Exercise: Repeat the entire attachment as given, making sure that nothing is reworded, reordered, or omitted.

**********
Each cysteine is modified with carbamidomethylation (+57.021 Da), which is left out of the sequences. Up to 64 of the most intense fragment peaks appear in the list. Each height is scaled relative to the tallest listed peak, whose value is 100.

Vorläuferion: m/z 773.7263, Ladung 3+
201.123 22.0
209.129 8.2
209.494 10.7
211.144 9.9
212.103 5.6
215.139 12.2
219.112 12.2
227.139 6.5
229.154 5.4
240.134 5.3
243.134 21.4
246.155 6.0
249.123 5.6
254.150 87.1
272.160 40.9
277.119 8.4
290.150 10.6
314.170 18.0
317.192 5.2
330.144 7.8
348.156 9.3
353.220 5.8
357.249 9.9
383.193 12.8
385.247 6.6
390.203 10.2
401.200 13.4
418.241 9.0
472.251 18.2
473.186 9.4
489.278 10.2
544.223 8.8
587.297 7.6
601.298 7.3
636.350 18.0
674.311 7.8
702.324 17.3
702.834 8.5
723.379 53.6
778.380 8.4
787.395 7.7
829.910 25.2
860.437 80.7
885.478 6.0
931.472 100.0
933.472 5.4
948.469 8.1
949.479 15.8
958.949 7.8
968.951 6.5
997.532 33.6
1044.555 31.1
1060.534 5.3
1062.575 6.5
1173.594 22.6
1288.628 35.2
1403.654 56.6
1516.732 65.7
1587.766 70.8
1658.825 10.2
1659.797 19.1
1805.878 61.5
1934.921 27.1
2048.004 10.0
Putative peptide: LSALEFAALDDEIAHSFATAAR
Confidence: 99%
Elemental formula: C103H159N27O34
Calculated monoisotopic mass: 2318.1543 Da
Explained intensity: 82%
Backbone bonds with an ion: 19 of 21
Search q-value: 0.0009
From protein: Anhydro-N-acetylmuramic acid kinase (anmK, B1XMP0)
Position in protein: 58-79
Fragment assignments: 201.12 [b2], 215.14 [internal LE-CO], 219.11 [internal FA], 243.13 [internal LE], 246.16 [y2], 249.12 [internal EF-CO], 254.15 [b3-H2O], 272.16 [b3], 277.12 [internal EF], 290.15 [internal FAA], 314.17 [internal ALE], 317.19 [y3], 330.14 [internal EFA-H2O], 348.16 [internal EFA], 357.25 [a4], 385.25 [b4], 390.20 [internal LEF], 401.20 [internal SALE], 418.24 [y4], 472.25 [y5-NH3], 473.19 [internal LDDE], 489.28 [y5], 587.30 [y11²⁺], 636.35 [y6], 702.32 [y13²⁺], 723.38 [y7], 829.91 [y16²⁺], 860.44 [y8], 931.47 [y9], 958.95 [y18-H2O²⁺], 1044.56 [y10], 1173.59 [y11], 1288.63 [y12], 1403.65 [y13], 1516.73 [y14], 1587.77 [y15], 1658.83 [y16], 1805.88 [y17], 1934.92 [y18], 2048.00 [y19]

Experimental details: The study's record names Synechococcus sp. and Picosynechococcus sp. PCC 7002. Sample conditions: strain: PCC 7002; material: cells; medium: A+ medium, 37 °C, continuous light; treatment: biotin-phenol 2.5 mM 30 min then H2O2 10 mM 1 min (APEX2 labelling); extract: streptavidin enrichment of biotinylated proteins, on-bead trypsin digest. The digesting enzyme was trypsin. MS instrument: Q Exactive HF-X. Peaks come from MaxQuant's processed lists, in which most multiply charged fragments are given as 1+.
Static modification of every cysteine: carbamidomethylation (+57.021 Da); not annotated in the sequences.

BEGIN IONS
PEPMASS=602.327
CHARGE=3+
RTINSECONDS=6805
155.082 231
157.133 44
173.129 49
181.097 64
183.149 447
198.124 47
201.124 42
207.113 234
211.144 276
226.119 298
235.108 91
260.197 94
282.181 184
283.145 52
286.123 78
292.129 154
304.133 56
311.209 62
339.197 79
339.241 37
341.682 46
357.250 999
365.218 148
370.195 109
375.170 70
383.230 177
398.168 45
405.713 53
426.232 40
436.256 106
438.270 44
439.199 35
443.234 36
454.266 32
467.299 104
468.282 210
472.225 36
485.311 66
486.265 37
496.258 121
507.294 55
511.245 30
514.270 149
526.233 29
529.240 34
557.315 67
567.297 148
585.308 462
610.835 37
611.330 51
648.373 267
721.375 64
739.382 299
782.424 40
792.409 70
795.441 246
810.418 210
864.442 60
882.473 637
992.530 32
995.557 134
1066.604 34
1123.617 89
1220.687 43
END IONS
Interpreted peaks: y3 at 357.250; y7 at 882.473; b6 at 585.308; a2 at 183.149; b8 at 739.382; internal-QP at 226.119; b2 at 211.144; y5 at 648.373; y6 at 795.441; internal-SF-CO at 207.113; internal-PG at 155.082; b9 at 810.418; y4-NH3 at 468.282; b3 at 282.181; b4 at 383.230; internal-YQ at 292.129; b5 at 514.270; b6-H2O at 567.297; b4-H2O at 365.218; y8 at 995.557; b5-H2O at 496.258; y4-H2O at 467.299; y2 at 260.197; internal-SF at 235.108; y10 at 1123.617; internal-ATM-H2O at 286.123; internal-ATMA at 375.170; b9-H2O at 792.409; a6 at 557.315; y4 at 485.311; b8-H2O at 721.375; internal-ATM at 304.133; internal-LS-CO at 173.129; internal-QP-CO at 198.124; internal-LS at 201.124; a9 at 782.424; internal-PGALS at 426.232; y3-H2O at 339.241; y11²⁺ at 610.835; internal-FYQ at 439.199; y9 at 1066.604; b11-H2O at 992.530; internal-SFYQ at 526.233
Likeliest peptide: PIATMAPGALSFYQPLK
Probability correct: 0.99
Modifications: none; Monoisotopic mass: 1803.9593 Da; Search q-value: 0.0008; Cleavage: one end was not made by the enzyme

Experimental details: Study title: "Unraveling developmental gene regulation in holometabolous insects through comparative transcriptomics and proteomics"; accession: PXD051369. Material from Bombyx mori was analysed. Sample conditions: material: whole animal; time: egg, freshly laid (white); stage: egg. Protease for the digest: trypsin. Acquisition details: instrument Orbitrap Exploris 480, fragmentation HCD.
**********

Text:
Each cysteine is modified with carbamidomethylation (+57.021 Da), which is left out of the sequences. Up to 64 of the most intense fragment peaks appear in the list. Each height is scaled relative to the tallest listed peak, whose value is 100.

Vorläuferion: m/z 773.7263, Ladung 3+
201.123 22.0
209.129 8.2
209.494 10.7
211.144 9.9
212.103 5.6
215.139 12.2
219.112 12.2
227.139 6.5
229.154 5.4
240.134 5.3
243.134 21.4
246.155 6.0
249.123 5.6
254.150 87.1
272.160 40.9
277.119 8.4
290.150 10.6
314.170 18.0
317.192 5.2
330.144 7.8
348.156 9.3
353.220 5.8
357.249 9.9
383.193 12.8
385.247 6.6
390.203 10.2
401.200 13.4
418.241 9.0
472.251 18.2
473.186 9.4
489.278 10.2
544.223 8.8
587.297 7.6
601.298 7.3
636.350 18.0
674.311 7.8
702.324 17.3
702.834 8.5
723.379 53.6
778.380 8.4
787.395 7.7
829.910 25.2
860.437 80.7
885.478 6.0
931.472 100.0
933.472 5.4
948.469 8.1
949.479 15.8
958.949 7.8
968.951 6.5
997.532 33.6
1044.555 31.1
1060.534 5.3
1062.575 6.5
1173.594 22.6
1288.628 35.2
1403.654 56.6
1516.732 65.7
1587.766 70.8
1658.825 10.2
1659.797 19.1
1805.878 61.5
1934.921 27.1
2048.004 10.0
Putative peptide: LSALEFAALDDEIAHSFATAAR
Confidence: 99%
Elemental formula: C103H159N27O34
Calculated monoisotopic mass: 2318.1543 Da
Explained intensity: 82%
Backbone bonds with an ion: 19 of 21
Search q-value: 0.0009
From protein: Anhydro-N-acetylmuramic acid kinase (anmK, B1XMP0)
Position in protein: 58-79
Fragment assignments: 201.12 [b2], 215.14 [internal LE-CO], 219.11 [internal FA], 243.13 [internal LE], 246.16 [y2], 249.12 [internal EF-CO], 254.15 [b3-H2O], 272.16 [b3], 277.12 [internal EF], 290.15 [internal FAA], 314.17 [internal ALE], 317.19 [y3], 330.14 [internal EFA-H2O], 348.16 [internal EFA], 357.25 [a4], 385.25 [b4], 390.20 [internal LEF], 401.20 [internal SALE], 418.24 [y4], 472.25 [y5-NH3], 473.19 [internal LDDE], 489.28 [y5], 587.30 [y11²⁺], 636.35 [y6], 702.32 [y13²⁺], 723.38 [y7], 829.91 [y16²⁺], 860.44 [y8], 931.47 [y9], 958.95 [y18-H2O²⁺], 1044.56 [y10], 1173.59 [y11], 1288.63 [y12], 1403.65 [y13], 1516.73 [y14], 1587.77 [y15], 1658.83 [y16], 1805.88 [y17], 1934.92 [y18], 2048.00 [y19]

Experimental details: The study's record names Synechococcus sp. and Picosynechococcus sp. PCC 7002. Sample conditions: strain: PCC 7002; material: cells; medium: A+ medium, 37 °C, continuous light; treatment: biotin-phenol 2.5 mM 30 min then H2O2 10 mM 1 min (APEX2 labelling); extract: streptavidin enrichment of biotinylated proteins, on-bead trypsin digest. The digesting enzyme was trypsin. MS instrument: Q Exactive HF-X. Peaks come from MaxQuant's processed lists, in which most multiply charged fragments are given as 1+.
Static modification of every cysteine: carbamidomethylation (+57.021 Da); not annotated in the sequences.

BEGIN IONS
PEPMASS=602.327
CHARGE=3+
RTINSECONDS=6805
155.082 231
157.133 44
173.129 49
181.097 64
183.149 447
198.124 47
201.124 42
207.113 234
211.144 276
226.119 298
235.108 91
260.197 94
282.181 184
283.145 52
286.123 78
292.129 154
304.133 56
311.209 62
339.197 79
339.241 37
341.682 46
357.250 999
365.218 148
370.195 109
375.170 70
383.230 177
398.168 45
405.713 53
426.232 40
436.256 106
438.270 44
439.199 35
443.234 36
454.266 32
467.299 104
468.282 210
472.225 36
485.311 66
486.265 37
496.258 121
507.294 55
511.245 30
514.270 149
526.233 29
529.240 34
557.315 67
567.297 148
585.308 462
610.835 37
611.330 51
648.373 267
721.375 64
739.382 299
782.424 40
792.409 70
795.441 246
810.418 210
864.442 60
882.473 637
992.530 32
995.557 134
1066.604 34
1123.617 89
1220.687 43
END IONS
Interpreted peaks: y3 at 357.250; y7 at 882.473; b6 at 585.308; a2 at 183.149; b8 at 739.382; internal-QP at 226.119; b2 at 211.144; y5 at 648.373; y6 at 795.441; internal-SF-CO at 207.113; internal-PG at 155.082; b9 at 810.418; y4-NH3 at 468.282; b3 at 282.181; b4 at 383.230; internal-YQ at 292.129; b5 at 514.270; b6-H2O at 567.297; b4-H2O at 365.218; y8 at 995.557; b5-H2O at 496.258; y4-H2O at 467.299; y2 at 260.197; internal-SF at 235.108; y10 at 1123.617; internal-ATM-H2O at 286.123; internal-ATMA at 375.170; b9-H2O at 792.409; a6 at 557.315; y4 at 485.311; b8-H2O at 721.375; internal-ATM at 304.133; internal-LS-CO at 173.129; internal-QP-CO at 198.124; internal-LS at 201.124; a9 at 782.424; internal-PGALS at 426.232; y3-H2O at 339.241; y11²⁺ at 610.835; internal-FYQ at 439.199; y9 at 1066.604; b11-H2O at 992.530; internal-SFYQ at 526.233
Likeliest peptide: PIATMAPGALSFYQPLK
Probability correct: 0.99
Modifications: none; Monoisotopic mass: 1803.9593 Da; Search q-value: 0.0008; Cleavage: one end was not made by the enzyme

Experimental details: Study title: "Unraveling developmental gene regulation in holometabolous insects through comparative transcriptomics and proteomics"; accession: PXD051369. Material from Bombyx mori was analysed. Sample conditions: material: whole animal; time: egg, freshly laid (white); stage: egg. Protease for the digest: trypsin. Acquisition details: instrument Orbitrap Exploris 480, fragmentation HCD.